Kurdish Massacre and 1938 uprising in Dersim

Republican People’s Party (CHP) Deputy Chairman Onur Öymen’s unfortunate comments on the Dersim Rebellion have led Turkish Government, Politicians, Political Power Centers, and Journalists to examine the rebellions years of the republic era from a different perspective.

There are so many articles written with regards to this issue (1938 uprising in Dersim), in the last few days, that the level of expressionism and genuineness published in the Turkish newspapers, on the subject matter, gives validity to the mass massacre (some call genocide) itself.

Two questions of a very delicate nature present themselves on this historical occasion.

1. On what principle did the Turkish Government carried out the forced assimilation and mass massacre and who was behind the the decisions?

2. What are the consequences and lessons to be learned?

The first question can be answered at once by referring to the recurring and repetitive frequency of the case in the Kurdish region, called Dersim, located North Eeast of Turkey. During the 1930s, Turkish government aimed at consolidating the control of the Kurdish areas, including Dersim, and increased their efforts of forced assimilation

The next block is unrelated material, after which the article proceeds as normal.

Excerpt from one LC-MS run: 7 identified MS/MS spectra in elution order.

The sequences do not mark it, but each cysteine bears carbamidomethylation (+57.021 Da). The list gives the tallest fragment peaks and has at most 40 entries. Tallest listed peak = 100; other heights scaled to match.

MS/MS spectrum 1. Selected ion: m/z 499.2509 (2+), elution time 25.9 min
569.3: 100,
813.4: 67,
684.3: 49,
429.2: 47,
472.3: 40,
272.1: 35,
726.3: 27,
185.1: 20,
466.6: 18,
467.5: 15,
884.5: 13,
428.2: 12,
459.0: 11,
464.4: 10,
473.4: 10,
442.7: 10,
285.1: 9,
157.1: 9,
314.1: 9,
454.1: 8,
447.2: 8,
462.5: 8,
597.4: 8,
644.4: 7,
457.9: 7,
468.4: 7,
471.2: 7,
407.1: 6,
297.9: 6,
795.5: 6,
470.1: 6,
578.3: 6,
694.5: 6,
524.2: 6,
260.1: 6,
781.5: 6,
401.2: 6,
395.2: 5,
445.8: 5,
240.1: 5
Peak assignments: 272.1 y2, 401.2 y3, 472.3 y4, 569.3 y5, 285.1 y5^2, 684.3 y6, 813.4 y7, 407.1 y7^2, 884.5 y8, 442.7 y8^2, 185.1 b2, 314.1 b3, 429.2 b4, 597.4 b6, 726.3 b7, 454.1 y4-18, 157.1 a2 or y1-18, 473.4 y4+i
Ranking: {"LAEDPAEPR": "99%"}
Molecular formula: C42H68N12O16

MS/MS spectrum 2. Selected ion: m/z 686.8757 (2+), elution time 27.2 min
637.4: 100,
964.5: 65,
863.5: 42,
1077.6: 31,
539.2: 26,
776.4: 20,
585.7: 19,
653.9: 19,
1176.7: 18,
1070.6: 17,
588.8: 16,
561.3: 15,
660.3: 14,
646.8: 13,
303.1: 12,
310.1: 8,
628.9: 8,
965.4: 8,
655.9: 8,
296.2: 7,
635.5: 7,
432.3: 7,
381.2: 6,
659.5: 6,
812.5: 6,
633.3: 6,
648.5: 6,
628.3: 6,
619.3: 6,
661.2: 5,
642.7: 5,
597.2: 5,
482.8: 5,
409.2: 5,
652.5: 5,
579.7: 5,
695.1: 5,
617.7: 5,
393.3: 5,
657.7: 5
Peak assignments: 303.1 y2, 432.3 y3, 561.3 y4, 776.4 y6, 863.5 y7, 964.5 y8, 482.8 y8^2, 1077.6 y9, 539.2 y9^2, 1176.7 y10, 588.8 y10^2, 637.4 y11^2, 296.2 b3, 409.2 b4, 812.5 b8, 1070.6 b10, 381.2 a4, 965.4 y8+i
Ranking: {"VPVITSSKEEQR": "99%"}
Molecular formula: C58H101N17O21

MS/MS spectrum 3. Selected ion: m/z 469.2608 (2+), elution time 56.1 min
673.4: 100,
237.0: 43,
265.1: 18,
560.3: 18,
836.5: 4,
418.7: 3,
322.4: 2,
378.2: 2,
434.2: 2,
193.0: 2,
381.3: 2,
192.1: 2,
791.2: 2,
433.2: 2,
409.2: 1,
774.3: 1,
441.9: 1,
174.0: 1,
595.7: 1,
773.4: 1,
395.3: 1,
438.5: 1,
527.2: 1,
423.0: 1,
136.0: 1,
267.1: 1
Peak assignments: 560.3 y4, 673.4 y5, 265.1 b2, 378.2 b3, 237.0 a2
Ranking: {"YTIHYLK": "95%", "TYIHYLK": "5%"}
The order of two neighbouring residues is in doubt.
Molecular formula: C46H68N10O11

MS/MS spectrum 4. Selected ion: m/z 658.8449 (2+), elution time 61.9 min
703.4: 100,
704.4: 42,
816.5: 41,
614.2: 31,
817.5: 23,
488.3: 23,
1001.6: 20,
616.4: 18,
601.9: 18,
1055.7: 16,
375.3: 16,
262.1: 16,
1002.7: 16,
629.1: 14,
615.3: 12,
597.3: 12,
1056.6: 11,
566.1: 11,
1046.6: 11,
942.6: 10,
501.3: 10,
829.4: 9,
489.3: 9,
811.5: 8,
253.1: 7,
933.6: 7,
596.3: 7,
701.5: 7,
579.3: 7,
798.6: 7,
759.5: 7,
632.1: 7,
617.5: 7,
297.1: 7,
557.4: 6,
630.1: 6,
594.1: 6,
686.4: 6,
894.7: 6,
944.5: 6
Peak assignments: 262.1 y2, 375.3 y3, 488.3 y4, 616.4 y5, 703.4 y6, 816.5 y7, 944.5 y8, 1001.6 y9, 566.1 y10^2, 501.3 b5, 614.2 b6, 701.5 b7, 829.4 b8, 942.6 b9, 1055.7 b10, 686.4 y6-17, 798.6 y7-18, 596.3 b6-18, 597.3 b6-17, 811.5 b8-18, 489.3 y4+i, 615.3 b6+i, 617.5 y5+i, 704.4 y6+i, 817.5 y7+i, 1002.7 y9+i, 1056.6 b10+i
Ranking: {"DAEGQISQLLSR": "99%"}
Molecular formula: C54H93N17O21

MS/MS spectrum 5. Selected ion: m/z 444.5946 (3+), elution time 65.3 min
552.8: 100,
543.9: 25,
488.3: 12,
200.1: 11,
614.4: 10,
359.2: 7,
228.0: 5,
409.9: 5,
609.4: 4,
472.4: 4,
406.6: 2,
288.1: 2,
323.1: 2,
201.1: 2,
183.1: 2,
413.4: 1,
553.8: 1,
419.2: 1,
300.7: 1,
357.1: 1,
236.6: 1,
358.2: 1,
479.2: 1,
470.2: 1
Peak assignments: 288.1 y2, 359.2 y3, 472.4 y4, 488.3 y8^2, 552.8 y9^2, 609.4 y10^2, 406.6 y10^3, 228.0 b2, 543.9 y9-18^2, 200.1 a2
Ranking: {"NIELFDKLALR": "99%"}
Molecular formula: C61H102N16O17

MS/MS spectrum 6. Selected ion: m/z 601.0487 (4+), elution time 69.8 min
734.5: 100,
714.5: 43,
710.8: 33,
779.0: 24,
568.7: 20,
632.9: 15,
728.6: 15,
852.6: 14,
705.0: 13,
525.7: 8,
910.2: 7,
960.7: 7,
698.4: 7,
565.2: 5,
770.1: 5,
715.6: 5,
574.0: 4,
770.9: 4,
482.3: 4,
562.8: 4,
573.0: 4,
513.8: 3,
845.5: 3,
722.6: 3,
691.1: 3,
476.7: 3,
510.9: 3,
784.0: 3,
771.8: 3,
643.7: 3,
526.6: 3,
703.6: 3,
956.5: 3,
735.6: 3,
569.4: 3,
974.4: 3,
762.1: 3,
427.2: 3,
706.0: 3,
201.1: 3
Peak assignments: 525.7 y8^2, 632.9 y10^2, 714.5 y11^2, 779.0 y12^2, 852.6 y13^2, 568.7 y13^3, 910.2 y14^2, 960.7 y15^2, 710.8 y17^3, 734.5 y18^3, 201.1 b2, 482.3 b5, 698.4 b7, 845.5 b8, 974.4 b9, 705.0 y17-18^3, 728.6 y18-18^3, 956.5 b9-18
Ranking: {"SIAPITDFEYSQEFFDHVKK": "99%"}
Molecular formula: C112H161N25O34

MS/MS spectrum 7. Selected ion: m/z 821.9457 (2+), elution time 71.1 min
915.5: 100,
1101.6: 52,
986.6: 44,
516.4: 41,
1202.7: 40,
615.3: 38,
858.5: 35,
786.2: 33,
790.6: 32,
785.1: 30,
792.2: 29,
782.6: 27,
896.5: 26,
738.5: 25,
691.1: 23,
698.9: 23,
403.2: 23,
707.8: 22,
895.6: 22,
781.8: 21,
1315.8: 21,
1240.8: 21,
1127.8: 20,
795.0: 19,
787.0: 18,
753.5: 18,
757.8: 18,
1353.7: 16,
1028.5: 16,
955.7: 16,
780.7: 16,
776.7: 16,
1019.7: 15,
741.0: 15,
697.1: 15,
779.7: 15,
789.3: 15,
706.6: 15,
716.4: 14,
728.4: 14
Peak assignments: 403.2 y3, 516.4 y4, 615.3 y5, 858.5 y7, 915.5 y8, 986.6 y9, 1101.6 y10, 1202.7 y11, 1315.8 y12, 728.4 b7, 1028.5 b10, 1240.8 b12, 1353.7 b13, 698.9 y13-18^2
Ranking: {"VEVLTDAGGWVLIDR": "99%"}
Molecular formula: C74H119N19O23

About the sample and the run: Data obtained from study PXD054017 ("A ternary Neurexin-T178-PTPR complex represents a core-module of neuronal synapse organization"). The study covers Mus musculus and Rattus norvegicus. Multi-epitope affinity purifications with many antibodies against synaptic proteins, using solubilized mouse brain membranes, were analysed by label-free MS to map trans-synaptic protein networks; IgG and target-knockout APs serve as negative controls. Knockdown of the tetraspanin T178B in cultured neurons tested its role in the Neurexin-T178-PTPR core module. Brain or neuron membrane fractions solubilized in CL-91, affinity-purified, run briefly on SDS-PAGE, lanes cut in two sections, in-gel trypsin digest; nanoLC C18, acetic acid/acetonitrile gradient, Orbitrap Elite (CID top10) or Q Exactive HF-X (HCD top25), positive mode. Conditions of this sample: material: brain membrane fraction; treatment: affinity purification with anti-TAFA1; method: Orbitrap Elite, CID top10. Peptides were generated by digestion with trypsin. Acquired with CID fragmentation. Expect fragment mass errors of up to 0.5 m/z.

• The Turkish Assembly, in a rush, passed the “Settlement Law”, which allowed the Turkish Government to evacuate and dispalce most of the Kurdish residents.
  • The “Law of Maintenance of Order”, gave government the power to establish a form of oppression never seen before. Thousands of villages were given Turkish names and the word “Kurdistan” was removed from the Turkish vocabulary. Objective was to erase any memory associated with the Kurdishness, the Kurdish land, and the past.
  • Around the same time, Fourth General Governance was established. General Abdullah Alpdogan, with the attributes of being the Governor of Dersim, was appointed.
  • In 1936, General Abdullah Alpdogan, re-named Dersim “Tunç eli (Bronze hand)”, and announced that Kurdish people did not exist as a race.
  • A military court, called “Independence Court”, was established in Dersim. Through this legislation Dersim was declared a “Prohibited Area”.